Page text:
New law in Oregon would void any provision in a construction contract that waives a party or an insurer’s right of subrogation. The prohibition only applies where subrogation is waived for death, bodily injury, or property damage, and it must be caused in whole, or in part, by the negligence of another person. Notably, public contracts and proceeds of property policies are excluded from this prohibition.
The waiver of subrogation can be a valuable tool for all parties involved in a construction contract, and it remains to be seen how this provision will affect those parties. Among other things, waivers of subrogation frequently help parties settle disputes by bringing finality to a settlement, ensuring that no third parties or their insurers will come back to seek further reimbursement for the same loss in the future. The waiver of subrogation occurs where parties to a contract waive claims against each other, but only to the extent those claims are covered by insurance. Frequently, a party to a construction contract will also waive claims against an architect, owner, or general contractor, even where those entities are not a party to the agreement.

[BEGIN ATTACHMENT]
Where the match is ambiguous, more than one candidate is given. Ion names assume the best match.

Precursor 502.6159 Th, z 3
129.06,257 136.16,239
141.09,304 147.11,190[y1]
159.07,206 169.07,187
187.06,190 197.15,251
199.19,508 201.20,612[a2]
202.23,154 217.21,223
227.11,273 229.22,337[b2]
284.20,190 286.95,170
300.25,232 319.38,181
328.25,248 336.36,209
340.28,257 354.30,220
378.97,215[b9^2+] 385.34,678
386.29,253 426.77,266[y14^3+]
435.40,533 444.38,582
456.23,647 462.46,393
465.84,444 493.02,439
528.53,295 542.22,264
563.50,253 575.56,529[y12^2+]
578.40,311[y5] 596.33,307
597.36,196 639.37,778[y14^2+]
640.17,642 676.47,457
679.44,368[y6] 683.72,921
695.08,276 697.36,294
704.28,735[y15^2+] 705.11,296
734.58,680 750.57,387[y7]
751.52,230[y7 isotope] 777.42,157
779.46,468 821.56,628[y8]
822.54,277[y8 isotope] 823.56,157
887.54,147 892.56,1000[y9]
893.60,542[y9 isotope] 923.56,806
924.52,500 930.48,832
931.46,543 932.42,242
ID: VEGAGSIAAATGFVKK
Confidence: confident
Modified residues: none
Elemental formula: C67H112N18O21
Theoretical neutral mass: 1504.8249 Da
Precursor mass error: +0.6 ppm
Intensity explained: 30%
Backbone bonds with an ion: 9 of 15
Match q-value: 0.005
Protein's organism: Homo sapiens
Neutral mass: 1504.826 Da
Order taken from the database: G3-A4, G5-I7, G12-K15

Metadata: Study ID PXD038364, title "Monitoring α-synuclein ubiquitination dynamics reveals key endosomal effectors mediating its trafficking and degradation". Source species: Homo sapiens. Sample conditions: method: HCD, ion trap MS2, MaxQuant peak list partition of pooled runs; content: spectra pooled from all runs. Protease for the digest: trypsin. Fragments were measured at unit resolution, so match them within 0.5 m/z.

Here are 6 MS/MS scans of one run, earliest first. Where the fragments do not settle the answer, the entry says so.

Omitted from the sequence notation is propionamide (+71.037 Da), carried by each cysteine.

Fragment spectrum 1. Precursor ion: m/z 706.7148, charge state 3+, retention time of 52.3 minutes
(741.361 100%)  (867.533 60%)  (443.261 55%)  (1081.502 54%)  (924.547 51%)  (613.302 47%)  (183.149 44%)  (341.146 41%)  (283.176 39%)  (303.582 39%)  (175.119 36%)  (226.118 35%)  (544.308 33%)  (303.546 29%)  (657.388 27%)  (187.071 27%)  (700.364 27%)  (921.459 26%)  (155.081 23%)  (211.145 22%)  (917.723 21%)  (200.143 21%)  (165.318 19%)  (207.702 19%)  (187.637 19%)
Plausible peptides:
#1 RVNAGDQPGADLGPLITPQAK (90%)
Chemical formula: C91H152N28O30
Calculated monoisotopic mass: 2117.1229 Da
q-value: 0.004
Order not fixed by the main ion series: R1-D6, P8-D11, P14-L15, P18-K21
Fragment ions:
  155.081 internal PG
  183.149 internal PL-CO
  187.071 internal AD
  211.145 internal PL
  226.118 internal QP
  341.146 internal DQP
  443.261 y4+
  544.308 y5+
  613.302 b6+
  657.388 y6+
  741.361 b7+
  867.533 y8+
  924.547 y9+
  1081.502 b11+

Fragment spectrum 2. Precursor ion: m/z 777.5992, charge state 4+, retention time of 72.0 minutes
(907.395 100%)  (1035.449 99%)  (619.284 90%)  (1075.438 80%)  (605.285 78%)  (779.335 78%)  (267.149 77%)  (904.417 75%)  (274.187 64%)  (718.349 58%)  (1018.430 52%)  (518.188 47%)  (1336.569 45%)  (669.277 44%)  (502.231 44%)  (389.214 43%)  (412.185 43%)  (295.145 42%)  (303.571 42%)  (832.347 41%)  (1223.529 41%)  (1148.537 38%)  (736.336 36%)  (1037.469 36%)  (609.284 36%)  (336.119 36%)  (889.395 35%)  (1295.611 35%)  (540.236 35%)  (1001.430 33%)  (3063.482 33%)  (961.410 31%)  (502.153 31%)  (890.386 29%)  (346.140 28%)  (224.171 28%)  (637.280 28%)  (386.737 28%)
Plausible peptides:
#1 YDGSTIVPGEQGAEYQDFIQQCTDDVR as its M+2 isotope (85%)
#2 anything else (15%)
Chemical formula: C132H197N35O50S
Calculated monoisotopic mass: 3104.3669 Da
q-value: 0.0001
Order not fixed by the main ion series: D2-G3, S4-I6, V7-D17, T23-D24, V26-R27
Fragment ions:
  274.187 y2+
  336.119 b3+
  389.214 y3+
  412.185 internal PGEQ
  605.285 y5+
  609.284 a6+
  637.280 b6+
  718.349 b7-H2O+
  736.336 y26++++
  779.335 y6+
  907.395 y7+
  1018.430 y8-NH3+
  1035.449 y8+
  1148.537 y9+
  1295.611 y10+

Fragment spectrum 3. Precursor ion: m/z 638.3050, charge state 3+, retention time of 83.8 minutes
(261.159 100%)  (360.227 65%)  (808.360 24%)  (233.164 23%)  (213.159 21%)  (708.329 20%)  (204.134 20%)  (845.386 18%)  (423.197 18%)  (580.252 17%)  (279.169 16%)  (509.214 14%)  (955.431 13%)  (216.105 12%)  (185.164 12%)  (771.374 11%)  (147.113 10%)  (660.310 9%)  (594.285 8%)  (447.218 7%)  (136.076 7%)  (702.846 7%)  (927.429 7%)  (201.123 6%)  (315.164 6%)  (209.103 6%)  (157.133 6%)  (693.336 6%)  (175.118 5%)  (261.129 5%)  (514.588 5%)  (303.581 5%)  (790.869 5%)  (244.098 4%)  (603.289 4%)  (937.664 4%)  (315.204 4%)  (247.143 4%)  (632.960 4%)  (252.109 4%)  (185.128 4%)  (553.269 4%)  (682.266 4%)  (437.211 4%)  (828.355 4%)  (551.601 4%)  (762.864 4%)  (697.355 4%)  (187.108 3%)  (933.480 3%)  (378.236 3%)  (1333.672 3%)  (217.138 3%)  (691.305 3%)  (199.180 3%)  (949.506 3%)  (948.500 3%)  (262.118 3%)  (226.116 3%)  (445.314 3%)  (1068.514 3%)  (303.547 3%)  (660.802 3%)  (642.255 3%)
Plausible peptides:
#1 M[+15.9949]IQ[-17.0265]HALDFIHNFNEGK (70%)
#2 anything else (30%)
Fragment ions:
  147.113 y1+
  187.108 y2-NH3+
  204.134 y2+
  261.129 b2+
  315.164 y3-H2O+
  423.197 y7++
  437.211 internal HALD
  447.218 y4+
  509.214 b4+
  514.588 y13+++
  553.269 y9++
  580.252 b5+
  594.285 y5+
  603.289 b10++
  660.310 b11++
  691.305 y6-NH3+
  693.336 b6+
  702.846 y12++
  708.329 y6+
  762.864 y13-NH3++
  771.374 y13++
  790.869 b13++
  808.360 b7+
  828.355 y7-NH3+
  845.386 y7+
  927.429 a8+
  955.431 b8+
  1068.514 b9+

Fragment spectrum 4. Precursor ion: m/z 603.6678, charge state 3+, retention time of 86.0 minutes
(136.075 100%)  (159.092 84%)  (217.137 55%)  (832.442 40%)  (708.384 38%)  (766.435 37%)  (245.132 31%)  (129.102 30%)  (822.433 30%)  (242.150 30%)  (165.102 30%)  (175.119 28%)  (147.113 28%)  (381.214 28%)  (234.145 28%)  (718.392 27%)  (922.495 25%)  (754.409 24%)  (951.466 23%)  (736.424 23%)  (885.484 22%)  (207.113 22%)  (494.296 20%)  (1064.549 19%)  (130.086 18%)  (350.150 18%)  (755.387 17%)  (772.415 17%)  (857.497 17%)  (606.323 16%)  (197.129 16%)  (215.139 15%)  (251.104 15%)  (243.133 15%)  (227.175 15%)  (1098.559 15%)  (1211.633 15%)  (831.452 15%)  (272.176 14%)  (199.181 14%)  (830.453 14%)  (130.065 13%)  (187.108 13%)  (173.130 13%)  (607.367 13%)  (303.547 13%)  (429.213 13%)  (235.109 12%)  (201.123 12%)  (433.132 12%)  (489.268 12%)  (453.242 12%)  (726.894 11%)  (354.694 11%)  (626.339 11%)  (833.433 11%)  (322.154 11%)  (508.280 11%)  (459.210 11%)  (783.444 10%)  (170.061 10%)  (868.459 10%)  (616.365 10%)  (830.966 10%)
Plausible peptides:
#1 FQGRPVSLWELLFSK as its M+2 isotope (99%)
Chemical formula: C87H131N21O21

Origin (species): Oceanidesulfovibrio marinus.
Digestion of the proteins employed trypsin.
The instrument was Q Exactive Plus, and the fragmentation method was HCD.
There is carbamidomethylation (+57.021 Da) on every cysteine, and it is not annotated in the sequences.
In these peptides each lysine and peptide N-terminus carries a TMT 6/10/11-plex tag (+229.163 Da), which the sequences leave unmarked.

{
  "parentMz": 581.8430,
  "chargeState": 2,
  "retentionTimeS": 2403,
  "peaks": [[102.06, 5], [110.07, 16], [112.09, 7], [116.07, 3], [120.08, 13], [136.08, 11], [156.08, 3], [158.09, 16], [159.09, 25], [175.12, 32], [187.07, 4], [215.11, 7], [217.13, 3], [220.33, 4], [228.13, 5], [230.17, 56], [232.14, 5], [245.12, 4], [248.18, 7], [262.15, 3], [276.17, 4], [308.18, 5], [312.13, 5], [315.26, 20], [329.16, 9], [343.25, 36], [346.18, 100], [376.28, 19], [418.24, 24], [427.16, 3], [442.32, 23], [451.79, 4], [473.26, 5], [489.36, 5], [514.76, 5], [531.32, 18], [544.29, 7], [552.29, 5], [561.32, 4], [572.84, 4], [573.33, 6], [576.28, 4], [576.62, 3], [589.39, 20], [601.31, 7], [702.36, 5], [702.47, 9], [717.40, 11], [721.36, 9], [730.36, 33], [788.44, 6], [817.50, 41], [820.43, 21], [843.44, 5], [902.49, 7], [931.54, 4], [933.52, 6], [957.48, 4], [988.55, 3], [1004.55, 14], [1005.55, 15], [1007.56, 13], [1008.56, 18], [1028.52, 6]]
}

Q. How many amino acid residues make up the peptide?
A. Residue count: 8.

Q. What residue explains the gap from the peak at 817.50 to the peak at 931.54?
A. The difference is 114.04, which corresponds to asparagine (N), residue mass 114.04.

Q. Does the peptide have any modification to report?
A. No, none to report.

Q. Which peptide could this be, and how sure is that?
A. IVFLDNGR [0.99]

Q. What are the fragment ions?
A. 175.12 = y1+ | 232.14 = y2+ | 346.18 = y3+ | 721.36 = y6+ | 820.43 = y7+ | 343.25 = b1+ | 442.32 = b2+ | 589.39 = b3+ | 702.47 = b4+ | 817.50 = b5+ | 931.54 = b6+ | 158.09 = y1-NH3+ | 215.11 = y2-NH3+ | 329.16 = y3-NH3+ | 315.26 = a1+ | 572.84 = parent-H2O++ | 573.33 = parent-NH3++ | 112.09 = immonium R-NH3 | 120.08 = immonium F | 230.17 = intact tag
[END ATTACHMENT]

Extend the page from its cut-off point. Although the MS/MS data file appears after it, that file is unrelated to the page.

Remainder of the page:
The benefits of the law are not entirely clear. Although the bill was initially introduced in a dramatically different form and touted as an equalizer for subcontractors bargaining with powerful general contractors, the final bill underwent numerous revisions and appears to benefit insurance companies most of all.